Eye inflammation

Because ofthe potential risk of vision loss in serious cases,any eye inflammation caused byBehet's disease should be carefully monitored by an ophthalmologist.

Treatment for eye problems often involves taking azathioprine and corticosteroid tablets, although corticosteroid eye drops may also be useful.

In severe cases where these treatments haven't helped, mycophenolate mofetil, ciclosporine or biological therapies may alsobe recommended.

Joint pain

For people withjoint pain caused by Behet's disease, conventional painkillers such as paracetamol and non-steroidal anti-inflammatory drugs (NSAIDs) may sometimes help relieve the pain.

Daily colchicine tablets can also help byreducing the inflammation in your joints.

In severe cases where these treatments haven't helped, azathioprine or biological therapies may be recommended.

Gastrointestinal symptoms

A number of different medications may be used to help reduce inflammationof the stomach and bowel caused byBehet's disease, including corticosteroids, immunosuppressants and biological therapies.

Sometimesthe inflammation in your bowel causes it to become damaged and bleed. Medical treatment is usually successful, though rarely emergency surgery may be needed to stop the bleeding and remove the affected section of bowel.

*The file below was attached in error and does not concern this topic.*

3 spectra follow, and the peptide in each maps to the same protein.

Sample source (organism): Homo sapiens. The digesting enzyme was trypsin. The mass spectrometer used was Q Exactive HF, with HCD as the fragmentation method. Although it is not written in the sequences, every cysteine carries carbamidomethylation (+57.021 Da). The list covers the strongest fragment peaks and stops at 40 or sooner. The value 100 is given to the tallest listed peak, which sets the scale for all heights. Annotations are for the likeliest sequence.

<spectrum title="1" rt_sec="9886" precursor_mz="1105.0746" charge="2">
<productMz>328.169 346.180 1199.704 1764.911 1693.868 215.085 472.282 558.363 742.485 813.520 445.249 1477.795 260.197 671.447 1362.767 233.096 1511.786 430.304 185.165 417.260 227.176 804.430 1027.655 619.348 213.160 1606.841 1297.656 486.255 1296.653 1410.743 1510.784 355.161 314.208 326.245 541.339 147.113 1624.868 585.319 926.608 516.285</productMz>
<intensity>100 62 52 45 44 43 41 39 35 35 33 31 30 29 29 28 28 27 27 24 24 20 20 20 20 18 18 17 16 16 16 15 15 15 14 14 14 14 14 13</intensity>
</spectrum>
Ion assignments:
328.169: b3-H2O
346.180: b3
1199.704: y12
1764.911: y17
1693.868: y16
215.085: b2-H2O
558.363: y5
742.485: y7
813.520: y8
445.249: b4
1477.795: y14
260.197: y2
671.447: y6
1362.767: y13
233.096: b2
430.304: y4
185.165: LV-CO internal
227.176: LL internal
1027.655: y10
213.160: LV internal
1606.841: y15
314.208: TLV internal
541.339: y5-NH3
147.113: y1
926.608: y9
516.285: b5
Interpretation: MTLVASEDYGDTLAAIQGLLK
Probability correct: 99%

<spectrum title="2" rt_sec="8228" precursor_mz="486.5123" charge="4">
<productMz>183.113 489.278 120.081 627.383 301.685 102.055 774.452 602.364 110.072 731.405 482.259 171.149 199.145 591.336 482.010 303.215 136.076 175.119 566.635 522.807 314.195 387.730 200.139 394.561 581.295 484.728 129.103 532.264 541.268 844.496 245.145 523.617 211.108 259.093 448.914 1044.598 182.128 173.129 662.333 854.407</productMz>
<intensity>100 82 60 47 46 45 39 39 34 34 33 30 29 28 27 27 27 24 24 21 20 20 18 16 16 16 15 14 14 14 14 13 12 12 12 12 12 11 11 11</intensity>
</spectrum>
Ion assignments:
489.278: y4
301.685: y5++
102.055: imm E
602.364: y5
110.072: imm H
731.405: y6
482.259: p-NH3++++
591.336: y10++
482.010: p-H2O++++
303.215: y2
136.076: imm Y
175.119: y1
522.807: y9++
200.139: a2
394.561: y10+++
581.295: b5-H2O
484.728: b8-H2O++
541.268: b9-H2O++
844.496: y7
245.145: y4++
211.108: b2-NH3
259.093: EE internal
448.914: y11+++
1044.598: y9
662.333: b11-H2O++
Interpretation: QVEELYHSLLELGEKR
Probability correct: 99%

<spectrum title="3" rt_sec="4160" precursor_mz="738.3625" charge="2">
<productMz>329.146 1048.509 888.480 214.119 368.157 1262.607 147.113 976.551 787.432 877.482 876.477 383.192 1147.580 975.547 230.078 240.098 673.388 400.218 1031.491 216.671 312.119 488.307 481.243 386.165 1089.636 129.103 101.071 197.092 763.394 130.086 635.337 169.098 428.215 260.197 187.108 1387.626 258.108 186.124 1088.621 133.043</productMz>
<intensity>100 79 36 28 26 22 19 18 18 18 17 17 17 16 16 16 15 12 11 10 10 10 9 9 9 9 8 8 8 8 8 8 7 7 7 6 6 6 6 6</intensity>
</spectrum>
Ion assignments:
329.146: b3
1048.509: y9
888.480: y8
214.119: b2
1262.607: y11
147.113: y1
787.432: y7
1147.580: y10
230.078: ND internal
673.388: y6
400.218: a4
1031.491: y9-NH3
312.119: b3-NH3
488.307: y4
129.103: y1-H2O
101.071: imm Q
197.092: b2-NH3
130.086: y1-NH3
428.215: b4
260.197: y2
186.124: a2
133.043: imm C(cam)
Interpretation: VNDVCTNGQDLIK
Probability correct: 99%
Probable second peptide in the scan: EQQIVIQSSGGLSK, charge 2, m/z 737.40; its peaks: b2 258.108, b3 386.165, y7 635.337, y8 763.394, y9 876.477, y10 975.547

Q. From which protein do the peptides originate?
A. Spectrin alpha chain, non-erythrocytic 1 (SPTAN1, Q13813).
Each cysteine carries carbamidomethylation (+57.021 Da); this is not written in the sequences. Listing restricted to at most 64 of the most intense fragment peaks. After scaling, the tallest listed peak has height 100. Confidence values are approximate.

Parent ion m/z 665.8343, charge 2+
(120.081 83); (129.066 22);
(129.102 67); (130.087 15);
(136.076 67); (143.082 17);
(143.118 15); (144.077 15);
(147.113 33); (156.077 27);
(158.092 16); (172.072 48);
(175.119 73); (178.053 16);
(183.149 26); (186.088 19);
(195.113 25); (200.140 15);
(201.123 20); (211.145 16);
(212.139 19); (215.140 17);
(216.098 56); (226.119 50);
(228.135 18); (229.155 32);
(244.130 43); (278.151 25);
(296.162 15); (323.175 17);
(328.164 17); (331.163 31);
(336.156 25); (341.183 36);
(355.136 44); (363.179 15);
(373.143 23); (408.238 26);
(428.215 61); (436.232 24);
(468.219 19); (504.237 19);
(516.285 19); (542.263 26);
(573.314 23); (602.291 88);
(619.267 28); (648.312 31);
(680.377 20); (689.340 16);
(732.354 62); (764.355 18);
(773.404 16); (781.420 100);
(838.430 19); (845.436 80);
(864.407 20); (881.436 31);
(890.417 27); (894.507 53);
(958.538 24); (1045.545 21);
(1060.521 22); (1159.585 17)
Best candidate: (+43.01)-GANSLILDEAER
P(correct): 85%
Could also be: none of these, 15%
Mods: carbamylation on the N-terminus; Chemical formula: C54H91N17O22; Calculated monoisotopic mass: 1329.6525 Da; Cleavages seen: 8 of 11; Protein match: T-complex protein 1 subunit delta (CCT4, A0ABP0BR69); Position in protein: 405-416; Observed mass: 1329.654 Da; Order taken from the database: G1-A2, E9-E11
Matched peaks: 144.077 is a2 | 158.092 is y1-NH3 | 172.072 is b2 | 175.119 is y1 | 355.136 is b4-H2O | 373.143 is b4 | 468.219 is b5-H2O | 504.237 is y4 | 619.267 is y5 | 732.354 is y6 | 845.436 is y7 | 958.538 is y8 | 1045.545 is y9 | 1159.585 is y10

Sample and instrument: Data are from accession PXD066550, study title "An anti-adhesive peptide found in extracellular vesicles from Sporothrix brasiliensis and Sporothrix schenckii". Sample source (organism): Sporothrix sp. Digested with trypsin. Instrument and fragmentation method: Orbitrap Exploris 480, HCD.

In cases of Behet's disease, headaches are usually treated in the same way as migraines . This means there are two types of medication that can be used:

  • medicationto prevent the symptoms of a headache occurring, such as beta-blockers
  • medication to help relieve theheadache, such as NSAIDs and a type of medication called triptans

Anticoagulants are only used if you've been screenedtomake sure there are noaneurysms.


Aneurysms caused by Behet's disease are normally treated with a combination of corticosteroid and immunosuppressant tablets, or infusions of cyclophosphamideto reduce inflammation in the affected blood vessel and stop the aneurysm getting worse.

Surgery or procedures may also be considered. The aneurysmmay berepaired or bypassed using small tubes called stents, or it can be blocked off.This is often combined with medical treatment to reduce or prevent the risk of recurrence.